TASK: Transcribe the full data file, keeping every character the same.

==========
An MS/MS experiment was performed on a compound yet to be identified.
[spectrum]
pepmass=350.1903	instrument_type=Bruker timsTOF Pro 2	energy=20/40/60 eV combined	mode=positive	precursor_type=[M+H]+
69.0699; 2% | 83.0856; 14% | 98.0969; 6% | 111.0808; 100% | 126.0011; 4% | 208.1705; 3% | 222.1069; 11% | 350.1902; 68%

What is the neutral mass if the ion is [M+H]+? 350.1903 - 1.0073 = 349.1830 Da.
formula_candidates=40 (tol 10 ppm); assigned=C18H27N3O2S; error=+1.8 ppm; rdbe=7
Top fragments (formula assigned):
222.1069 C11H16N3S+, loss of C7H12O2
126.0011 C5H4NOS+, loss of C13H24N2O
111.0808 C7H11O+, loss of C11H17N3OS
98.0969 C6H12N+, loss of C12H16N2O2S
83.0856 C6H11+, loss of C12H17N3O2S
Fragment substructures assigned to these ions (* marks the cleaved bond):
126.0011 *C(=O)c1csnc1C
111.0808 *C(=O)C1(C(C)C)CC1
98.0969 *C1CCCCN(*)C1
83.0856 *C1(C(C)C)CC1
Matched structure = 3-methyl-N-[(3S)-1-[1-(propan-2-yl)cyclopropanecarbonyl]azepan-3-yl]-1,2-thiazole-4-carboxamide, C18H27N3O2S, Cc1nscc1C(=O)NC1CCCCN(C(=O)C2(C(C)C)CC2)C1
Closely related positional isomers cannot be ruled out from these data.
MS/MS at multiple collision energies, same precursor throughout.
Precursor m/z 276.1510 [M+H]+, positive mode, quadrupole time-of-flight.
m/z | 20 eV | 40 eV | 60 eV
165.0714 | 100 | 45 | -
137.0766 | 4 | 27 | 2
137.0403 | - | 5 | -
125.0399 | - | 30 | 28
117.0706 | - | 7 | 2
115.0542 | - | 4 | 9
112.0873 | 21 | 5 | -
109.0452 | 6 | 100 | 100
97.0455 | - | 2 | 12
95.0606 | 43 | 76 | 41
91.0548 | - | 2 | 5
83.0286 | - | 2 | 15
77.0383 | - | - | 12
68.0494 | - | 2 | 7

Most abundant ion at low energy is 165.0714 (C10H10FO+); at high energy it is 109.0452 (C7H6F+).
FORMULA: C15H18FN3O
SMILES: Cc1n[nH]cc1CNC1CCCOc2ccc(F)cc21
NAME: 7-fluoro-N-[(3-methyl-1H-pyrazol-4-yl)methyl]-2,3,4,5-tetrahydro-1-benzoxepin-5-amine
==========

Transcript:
An MS/MS experiment was performed on a compound yet to be identified.
[spectrum]
pepmass=350.1903	instrument_type=Bruker timsTOF Pro 2	energy=20/40/60 eV combined	mode=positive	precursor_type=[M+H]+
69.0699; 2% | 83.0856; 14% | 98.0969; 6% | 111.0808; 100% | 126.0011; 4% | 208.1705; 3% | 222.1069; 11% | 350.1902; 68%

What is the neutral mass if the ion is [M+H]+? 350.1903 - 1.0073 = 349.1830 Da.
formula_candidates=40 (tol 10 ppm); assigned=C18H27N3O2S; error=+1.8 ppm; rdbe=7
Top fragments (formula assigned):
222.1069 C11H16N3S+, loss of C7H12O2
126.0011 C5H4NOS+, loss of C13H24N2O
111.0808 C7H11O+, loss of C11H17N3OS
98.0969 C6H12N+, loss of C12H16N2O2S
83.0856 C6H11+, loss of C12H17N3O2S
Fragment substructures assigned to these ions (* marks the cleaved bond):
126.0011 *C(=O)c1csnc1C
111.0808 *C(=O)C1(C(C)C)CC1
98.0969 *C1CCCCN(*)C1
83.0856 *C1(C(C)C)CC1
Matched structure = 3-methyl-N-[(3S)-1-[1-(propan-2-yl)cyclopropanecarbonyl]azepan-3-yl]-1,2-thiazole-4-carboxamide, C18H27N3O2S, Cc1nscc1C(=O)NC1CCCCN(C(=O)C2(C(C)C)CC2)C1
Closely related positional isomers cannot be ruled out from these data.
MS/MS at multiple collision energies, same precursor throughout.
Precursor m/z 276.1510 [M+H]+, positive mode, quadrupole time-of-flight.
m/z | 20 eV | 40 eV | 60 eV
165.0714 | 100 | 45 | -
137.0766 | 4 | 27 | 2
137.0403 | - | 5 | -
125.0399 | - | 30 | 28
117.0706 | - | 7 | 2
115.0542 | - | 4 | 9
112.0873 | 21 | 5 | -
109.0452 | 6 | 100 | 100
97.0455 | - | 2 | 12
95.0606 | 43 | 76 | 41
91.0548 | - | 2 | 5
83.0286 | - | 2 | 15
77.0383 | - | - | 12
68.0494 | - | 2 | 7

Most abundant ion at low energy is 165.0714 (C10H10FO+); at high energy it is 109.0452 (C7H6F+).
FORMULA: C15H18FN3O
SMILES: Cc1n[nH]cc1CNC1CCCOc2ccc(F)cc21
NAME: 7-fluoro-N-[(3-methyl-1H-pyrazol-4-yl)methyl]-2,3,4,5-tetrahydro-1-benzoxepin-5-amine